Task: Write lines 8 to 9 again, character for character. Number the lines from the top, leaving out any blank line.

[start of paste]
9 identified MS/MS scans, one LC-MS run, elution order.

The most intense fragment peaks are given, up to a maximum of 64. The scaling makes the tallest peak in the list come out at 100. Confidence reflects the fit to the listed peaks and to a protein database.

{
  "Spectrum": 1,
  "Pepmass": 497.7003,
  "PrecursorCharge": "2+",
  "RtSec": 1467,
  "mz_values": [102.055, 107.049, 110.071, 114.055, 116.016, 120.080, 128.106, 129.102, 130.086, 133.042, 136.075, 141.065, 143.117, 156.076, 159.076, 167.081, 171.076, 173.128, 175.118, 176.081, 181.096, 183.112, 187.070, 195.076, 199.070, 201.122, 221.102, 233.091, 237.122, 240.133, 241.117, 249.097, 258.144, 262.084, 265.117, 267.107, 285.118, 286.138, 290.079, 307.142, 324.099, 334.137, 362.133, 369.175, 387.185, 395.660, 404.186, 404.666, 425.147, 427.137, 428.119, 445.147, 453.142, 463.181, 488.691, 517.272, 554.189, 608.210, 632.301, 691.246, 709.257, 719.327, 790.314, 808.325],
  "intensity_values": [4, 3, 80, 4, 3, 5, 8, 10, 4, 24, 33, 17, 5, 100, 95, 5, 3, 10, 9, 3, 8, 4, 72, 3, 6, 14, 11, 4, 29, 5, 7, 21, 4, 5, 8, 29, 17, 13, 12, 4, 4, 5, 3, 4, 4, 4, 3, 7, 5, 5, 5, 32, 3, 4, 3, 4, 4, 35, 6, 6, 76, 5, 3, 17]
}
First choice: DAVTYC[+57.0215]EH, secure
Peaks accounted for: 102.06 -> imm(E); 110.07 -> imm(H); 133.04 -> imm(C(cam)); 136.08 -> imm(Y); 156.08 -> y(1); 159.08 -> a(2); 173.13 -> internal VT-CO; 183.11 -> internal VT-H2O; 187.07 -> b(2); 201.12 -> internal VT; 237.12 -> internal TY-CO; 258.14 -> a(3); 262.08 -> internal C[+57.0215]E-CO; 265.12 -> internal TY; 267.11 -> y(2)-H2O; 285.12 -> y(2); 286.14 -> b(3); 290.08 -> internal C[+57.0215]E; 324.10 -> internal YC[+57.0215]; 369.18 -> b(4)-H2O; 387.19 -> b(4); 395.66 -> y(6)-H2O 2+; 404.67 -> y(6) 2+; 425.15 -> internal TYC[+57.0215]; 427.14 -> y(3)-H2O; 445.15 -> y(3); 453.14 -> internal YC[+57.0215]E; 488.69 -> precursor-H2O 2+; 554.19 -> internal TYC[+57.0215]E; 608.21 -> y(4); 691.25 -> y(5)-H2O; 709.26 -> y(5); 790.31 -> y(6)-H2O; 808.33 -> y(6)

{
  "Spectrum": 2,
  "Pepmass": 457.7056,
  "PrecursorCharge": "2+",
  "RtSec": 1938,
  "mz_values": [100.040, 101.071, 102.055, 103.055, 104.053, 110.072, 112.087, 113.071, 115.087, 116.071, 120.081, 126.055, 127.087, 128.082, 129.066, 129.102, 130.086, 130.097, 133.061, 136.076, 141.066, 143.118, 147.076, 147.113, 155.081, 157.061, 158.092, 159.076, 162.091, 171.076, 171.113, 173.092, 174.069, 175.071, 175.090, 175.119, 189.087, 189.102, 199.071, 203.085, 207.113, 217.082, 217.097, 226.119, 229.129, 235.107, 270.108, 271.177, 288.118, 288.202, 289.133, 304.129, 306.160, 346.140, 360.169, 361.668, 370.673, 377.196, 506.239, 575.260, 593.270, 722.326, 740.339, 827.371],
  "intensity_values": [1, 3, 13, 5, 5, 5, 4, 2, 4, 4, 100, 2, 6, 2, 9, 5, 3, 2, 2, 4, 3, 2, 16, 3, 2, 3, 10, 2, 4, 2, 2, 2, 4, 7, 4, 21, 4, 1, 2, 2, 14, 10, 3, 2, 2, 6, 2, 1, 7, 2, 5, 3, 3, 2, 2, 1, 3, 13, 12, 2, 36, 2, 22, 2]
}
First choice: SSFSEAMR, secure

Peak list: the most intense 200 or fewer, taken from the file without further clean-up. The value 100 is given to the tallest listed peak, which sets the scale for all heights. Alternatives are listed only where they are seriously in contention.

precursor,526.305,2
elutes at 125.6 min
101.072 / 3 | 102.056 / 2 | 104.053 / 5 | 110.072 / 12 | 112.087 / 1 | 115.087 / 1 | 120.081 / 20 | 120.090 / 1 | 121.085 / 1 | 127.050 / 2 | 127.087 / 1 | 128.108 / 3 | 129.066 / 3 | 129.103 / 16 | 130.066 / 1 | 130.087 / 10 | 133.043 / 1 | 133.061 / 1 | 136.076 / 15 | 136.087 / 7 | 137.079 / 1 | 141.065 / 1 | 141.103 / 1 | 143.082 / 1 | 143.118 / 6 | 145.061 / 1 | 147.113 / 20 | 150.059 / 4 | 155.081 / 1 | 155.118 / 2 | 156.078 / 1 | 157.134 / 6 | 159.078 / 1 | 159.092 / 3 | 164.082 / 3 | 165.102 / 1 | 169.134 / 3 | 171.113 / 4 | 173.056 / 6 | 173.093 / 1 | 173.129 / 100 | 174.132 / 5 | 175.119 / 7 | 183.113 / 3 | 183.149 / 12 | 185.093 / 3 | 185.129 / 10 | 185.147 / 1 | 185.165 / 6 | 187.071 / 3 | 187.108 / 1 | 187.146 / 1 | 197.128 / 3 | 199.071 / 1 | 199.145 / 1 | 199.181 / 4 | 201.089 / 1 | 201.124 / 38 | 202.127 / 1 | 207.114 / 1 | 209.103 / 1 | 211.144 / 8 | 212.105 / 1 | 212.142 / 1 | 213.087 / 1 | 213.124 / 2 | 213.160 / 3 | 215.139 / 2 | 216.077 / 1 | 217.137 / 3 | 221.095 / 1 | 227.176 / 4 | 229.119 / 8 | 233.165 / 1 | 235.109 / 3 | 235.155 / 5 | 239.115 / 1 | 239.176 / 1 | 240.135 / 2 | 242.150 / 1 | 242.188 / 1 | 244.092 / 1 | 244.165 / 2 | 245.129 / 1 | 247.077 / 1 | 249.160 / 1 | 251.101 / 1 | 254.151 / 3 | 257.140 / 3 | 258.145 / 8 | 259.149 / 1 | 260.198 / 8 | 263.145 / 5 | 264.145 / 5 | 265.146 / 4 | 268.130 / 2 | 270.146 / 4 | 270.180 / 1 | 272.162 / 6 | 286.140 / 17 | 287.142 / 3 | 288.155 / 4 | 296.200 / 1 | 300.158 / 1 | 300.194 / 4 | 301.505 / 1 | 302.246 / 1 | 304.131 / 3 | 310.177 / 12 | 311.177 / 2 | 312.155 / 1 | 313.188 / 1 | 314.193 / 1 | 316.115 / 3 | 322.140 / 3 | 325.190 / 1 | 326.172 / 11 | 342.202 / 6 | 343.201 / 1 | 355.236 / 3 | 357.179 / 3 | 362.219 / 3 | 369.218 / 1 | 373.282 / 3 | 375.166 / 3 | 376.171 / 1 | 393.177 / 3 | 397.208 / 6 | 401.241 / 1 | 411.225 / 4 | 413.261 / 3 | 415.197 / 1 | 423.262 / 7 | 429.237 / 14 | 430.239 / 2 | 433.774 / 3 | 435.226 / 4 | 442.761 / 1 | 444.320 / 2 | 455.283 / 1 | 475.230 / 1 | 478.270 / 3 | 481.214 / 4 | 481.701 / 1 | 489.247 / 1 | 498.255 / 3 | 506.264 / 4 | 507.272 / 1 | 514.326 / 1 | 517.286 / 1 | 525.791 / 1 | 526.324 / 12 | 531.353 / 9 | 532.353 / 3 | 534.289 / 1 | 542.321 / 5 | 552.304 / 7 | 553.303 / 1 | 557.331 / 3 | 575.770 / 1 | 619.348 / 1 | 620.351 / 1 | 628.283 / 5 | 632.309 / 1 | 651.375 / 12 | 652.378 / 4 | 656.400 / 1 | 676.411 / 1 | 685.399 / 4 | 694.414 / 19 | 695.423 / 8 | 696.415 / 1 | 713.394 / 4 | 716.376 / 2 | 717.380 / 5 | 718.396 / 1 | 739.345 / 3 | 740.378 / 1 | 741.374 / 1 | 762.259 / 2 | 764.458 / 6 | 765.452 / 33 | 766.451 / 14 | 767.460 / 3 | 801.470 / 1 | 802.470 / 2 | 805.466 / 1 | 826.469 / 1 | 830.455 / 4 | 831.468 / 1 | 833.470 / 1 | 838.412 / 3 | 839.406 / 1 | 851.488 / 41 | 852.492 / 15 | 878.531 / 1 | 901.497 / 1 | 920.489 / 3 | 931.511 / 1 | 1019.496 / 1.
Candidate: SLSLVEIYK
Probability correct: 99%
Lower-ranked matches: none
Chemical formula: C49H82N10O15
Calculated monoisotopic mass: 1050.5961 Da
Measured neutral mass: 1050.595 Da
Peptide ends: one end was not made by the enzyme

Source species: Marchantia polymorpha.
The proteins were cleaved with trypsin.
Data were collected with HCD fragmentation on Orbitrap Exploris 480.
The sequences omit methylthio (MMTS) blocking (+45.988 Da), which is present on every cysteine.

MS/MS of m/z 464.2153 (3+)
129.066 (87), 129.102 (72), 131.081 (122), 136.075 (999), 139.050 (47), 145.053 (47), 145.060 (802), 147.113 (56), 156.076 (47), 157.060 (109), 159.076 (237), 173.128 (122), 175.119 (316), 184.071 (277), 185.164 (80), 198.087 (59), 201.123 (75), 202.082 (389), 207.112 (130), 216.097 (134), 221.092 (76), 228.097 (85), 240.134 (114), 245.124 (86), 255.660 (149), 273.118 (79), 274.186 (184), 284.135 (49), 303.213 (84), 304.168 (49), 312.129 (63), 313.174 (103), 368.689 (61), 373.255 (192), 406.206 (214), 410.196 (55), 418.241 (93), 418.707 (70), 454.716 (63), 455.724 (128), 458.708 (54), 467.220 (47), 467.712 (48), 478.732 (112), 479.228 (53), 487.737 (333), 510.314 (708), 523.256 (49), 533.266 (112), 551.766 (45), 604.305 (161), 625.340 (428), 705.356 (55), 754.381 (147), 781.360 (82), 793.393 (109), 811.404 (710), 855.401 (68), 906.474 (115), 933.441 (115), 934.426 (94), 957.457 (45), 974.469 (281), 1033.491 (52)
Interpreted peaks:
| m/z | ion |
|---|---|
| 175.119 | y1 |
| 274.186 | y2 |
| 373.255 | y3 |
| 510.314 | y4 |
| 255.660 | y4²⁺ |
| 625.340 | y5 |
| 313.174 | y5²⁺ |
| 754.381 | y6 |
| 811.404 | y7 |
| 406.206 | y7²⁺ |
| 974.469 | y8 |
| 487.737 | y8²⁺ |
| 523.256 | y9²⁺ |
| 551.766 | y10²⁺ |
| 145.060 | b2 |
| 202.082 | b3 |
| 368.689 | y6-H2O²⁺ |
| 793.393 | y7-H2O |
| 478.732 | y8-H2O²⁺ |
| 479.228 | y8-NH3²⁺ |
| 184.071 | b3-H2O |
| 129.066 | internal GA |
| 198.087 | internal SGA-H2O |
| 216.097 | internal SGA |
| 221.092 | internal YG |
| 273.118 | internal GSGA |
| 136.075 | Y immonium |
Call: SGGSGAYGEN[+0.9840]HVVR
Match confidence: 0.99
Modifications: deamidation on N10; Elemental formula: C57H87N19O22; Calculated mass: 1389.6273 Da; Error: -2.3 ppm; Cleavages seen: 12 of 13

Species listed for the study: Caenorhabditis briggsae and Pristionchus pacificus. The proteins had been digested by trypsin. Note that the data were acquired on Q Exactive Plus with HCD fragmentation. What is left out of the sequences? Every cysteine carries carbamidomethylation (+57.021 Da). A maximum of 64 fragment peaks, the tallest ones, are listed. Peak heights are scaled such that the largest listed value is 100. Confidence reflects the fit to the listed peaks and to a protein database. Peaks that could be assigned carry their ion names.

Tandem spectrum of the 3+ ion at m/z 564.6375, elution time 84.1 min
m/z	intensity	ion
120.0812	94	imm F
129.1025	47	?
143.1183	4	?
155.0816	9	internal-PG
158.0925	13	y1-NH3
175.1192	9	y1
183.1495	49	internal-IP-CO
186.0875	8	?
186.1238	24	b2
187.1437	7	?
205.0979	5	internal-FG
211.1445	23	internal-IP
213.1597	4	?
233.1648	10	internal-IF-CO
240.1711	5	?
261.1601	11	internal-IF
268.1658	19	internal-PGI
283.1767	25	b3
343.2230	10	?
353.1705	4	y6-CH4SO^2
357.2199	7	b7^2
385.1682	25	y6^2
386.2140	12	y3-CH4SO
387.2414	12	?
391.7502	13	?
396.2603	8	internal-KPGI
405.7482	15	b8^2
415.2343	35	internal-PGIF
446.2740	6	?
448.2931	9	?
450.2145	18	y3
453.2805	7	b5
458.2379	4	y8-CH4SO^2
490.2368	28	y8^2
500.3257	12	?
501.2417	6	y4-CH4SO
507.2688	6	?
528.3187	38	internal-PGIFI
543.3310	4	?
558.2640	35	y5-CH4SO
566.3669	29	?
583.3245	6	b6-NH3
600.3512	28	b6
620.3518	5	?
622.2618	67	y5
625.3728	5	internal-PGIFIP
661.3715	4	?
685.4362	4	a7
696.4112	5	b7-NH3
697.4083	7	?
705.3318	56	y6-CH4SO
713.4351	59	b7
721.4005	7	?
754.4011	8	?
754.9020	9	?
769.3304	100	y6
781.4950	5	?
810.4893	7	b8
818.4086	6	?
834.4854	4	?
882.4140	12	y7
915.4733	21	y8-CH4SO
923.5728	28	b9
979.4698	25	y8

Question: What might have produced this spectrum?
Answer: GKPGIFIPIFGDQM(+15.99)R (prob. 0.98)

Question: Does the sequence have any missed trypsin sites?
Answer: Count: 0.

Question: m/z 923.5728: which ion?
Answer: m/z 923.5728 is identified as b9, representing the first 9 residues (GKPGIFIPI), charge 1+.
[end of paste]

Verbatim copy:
  "mz_values": [102.055, 107.049, 110.071, 114.055, 116.016, 120.080, 128.106, 129.102, 130.086, 133.042, 136.075, 141.065, 143.117, 156.076, 159.076, 167.081, 171.076, 173.128, 175.118, 176.081, 181.096, 183.112, 187.070, 195.076, 199.070, 201.122, 221.102, 233.091, 237.122, 240.133, 241.117, 249.097, 258.144, 262.084, 265.117, 267.107, 285.118, 286.138, 290.079, 307.142, 324.099, 334.137, 362.133, 369.175, 387.185, 395.660, 404.186, 404.666, 425.147, 427.137, 428.119, 445.147, 453.142, 463.181, 488.691, 517.272, 554.189, 608.210, 632.301, 691.246, 709.257, 719.327, 790.314, 808.325],
  "intensity_values": [4, 3, 80, 4, 3, 5, 8, 10, 4, 24, 33, 17, 5, 100, 95, 5, 3, 10, 9, 3, 8, 4, 72, 3, 6, 14, 11, 4, 29, 5, 7, 21, 4, 5, 8, 29, 17, 13, 12, 4, 4, 5, 3, 4, 4, 4, 3, 7, 5, 5, 5, 32, 3, 4, 3, 4, 4, 35, 6, 6, 76, 5, 3, 17]